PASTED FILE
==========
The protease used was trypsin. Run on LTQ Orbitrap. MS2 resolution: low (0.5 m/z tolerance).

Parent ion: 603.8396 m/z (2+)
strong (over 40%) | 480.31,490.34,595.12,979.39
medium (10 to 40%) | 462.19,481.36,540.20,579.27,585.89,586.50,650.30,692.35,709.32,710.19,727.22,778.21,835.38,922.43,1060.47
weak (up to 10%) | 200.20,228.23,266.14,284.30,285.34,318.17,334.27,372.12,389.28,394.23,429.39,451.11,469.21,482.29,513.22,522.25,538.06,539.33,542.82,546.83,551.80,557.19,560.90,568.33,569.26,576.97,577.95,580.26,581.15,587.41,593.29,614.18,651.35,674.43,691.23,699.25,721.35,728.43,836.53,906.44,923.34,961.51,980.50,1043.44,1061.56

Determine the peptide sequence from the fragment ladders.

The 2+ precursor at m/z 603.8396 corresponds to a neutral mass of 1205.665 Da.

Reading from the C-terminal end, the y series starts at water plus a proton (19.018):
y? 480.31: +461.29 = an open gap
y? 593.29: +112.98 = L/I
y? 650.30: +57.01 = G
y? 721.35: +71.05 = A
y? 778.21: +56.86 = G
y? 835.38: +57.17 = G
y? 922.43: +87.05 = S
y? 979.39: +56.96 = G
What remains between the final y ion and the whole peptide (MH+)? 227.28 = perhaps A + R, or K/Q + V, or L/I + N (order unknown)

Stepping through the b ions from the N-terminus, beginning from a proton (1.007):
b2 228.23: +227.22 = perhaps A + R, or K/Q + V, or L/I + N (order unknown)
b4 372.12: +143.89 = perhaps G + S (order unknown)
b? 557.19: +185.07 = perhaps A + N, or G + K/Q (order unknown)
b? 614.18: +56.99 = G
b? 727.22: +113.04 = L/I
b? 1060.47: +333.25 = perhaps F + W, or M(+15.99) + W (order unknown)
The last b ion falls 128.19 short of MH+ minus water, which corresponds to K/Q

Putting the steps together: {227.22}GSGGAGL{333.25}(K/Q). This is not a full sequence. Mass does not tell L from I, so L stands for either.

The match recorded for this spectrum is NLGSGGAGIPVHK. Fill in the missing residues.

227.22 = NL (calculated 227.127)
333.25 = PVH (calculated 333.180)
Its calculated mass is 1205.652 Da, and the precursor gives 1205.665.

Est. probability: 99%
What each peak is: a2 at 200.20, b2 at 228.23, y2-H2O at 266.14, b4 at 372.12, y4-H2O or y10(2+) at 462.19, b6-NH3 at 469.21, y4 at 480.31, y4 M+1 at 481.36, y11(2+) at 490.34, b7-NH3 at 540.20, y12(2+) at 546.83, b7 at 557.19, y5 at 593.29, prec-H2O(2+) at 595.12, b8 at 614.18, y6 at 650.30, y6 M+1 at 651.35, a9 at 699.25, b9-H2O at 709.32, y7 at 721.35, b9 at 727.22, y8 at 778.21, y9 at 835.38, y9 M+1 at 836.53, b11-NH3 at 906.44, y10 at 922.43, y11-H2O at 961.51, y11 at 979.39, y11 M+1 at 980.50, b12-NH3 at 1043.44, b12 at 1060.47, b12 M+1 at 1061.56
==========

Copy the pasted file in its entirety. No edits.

The protease used was trypsin. Run on LTQ Orbitrap. MS2 resolution: low (0.5 m/z tolerance).

Parent ion: 603.8396 m/z (2+)
strong (over 40%) | 480.31,490.34,595.12,979.39
medium (10 to 40%) | 462.19,481.36,540.20,579.27,585.89,586.50,650.30,692.35,709.32,710.19,727.22,778.21,835.38,922.43,1060.47
weak (up to 10%) | 200.20,228.23,266.14,284.30,285.34,318.17,334.27,372.12,389.28,394.23,429.39,451.11,469.21,482.29,513.22,522.25,538.06,539.33,542.82,546.83,551.80,557.19,560.90,568.33,569.26,576.97,577.95,580.26,581.15,587.41,593.29,614.18,651.35,674.43,691.23,699.25,721.35,728.43,836.53,906.44,923.34,961.51,980.50,1043.44,1061.56

Determine the peptide sequence from the fragment ladders.

The 2+ precursor at m/z 603.8396 corresponds to a neutral mass of 1205.665 Da.

Reading from the C-terminal end, the y series starts at water plus a proton (19.018):
y? 480.31: +461.29 = an open gap
y? 593.29: +112.98 = L/I
y? 650.30: +57.01 = G
y? 721.35: +71.05 = A
y? 778.21: +56.86 = G
y? 835.38: +57.17 = G
y? 922.43: +87.05 = S
y? 979.39: +56.96 = G
What remains between the final y ion and the whole peptide (MH+)? 227.28 = perhaps A + R, or K/Q + V, or L/I + N (order unknown)

Stepping through the b ions from the N-terminus, beginning from a proton (1.007):
b2 228.23: +227.22 = perhaps A + R, or K/Q + V, or L/I + N (order unknown)
b4 372.12: +143.89 = perhaps G + S (order unknown)
b? 557.19: +185.07 = perhaps A + N, or G + K/Q (order unknown)
b? 614.18: +56.99 = G
b? 727.22: +113.04 = L/I
b? 1060.47: +333.25 = perhaps F + W, or M(+15.99) + W (order unknown)
The last b ion falls 128.19 short of MH+ minus water, which corresponds to K/Q

Putting the steps together: {227.22}GSGGAGL{333.25}(K/Q). This is not a full sequence. Mass does not tell L from I, so L stands for either.

The match recorded for this spectrum is NLGSGGAGIPVHK. Fill in the missing residues.

227.22 = NL (calculated 227.127)
333.25 = PVH (calculated 333.180)
Its calculated mass is 1205.652 Da, and the precursor gives 1205.665.

Est. probability: 99%
What each peak is: a2 at 200.20, b2 at 228.23, y2-H2O at 266.14, b4 at 372.12, y4-H2O or y10(2+) at 462.19, b6-NH3 at 469.21, y4 at 480.31, y4 M+1 at 481.36, y11(2+) at 490.34, b7-NH3 at 540.20, y12(2+) at 546.83, b7 at 557.19, y5 at 593.29, prec-H2O(2+) at 595.12, b8 at 614.18, y6 at 650.30, y6 M+1 at 651.35, a9 at 699.25, b9-H2O at 709.32, y7 at 721.35, b9 at 727.22, y8 at 778.21, y9 at 835.38, y9 M+1 at 836.53, b11-NH3 at 906.44, y10 at 922.43, y11-H2O at 961.51, y11 at 979.39, y11 M+1 at 980.50, b12-NH3 at 1043.44, b12 at 1060.47, b12 M+1 at 1061.56